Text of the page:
Modeling spatially explicit forest structural attributes using Generalized Additive Models

Modeling spatially explicit forest structural attributes using Generalized Additive Models We modelled forest composition and structural diversity in the Uinta Mountains, Utah, as functions of satellite spectral data and spatially‐explicit environmental variables through generalized additive models. Measures of vegetation composition and structural diversity were available from existing forest inventory data. Satellite data included raw spectral data from the Landsat Thematic Mapper (TM), a GAP Analysis classified TM, and a vegetation index based on raw spectral data from an advanced very high resolution radiometer (AVHRR). Environmental predictor variables included maps of temperature, precipitation, elevation, aspect, slope, and geology. Spatially‐explicit predictions were generated for the presence of forest and lodgepole cover types, basal area of forest trees, percent cover of shrubs, and density of snags. The maps were validated using an independent set of field data collected from the Evanston ranger district within the Uinta Mountains. Within the Evanston ranger district, model predictions were 88% and 80% accurate for forest presence and lodgepole pine (Pinus contorta), respectively. An average 62% of the predictions of basal area, shrub cover, and snag density fell within a 15% deviation from the field validation values. The addition of TM spectral data and the GAP Analysis TM‐classified data contributed significantly to the models' predictions, while AVHRR had less significance. http://www.deepdyve.com/assets/images/DeepDyve-Logo-lg.png Journal of Vegetation Science Wiley

Modeling spatially explicit forest structural attributes using Generalized Additive Models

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Publisher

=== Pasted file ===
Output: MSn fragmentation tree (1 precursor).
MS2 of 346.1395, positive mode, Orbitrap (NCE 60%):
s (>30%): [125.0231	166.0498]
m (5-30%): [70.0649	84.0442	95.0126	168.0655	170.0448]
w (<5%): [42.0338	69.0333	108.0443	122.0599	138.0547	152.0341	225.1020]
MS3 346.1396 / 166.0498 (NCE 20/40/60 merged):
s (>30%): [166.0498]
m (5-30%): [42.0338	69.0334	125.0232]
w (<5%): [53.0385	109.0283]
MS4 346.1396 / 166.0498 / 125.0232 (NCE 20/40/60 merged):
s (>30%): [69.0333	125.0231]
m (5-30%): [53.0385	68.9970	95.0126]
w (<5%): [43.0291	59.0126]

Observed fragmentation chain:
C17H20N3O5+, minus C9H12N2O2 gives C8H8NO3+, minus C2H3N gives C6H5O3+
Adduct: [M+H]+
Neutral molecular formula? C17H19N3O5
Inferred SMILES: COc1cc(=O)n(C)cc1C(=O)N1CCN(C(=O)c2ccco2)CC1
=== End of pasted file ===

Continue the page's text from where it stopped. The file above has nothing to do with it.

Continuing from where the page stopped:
Wiley
Copyright
2001 IAVS ‐ the International Association of Vegetation Science
ISSN
1100-9233
eISSN
1654-1103
DOI
10.1111/j.1654-1103.2001.tb02613.x
Publisher site
See Article on Publisher Site

Abstract

We modelled forest composition and structural diversity in the Uinta Mountains, Utah, as functions of satellite spectral data and spatially‐explicit environmental variables through generalized additive models. Measures of vegetation composition and structural diversity were available from existing forest inventory data. Satellite data included raw spectral data from the Landsat Thematic Mapper (TM), a GAP Analysis classified TM, and a vegetation index based on raw spectral data from an advanced very high resolution radiometer (AVHRR). Environmental predictor variables included maps of temperature, precipitation, elevation, aspect, slope, and geology. Spatially‐explicit predictions were generated for the presence of forest and lodgepole cover types, basal area of forest trees, percent cover of shrubs, and density of snags. The maps were validated using an independent set of field data collected from the Evanston ranger district within the Uinta Mountains. Within the Evanston ranger district, model predictions were 88% and 80% accurate for forest presence and lodgepole pine (Pinus contorta), respectively. An average 62% of the predictions of basal area, shrub cover, and snag density fell within a 15% deviation from the field validation values. The addition of TM spectral data and the GAP Analysis TM‐classified data contributed significantly to the models' predictions, while AVHRR had less significance.

Journal

Journal of Vegetation ScienceWiley

Published: Feb 1, 2001

References

  • Continuum concept, ordination methods and niche theory
    Austin, Austin
  • Current approaches to modelling the environmental niche of eucalypts: implication for management of forest biodiversity
    Austin, Austin; Meyers, Meyers
  • Forest pattern, climate and vulcanism in central North Island, New Zealand
    Leathwick, Leathwick; Mitchell, Mitchell
  • Algorithm for solar radiation on mountain slopes
    Swift, Swift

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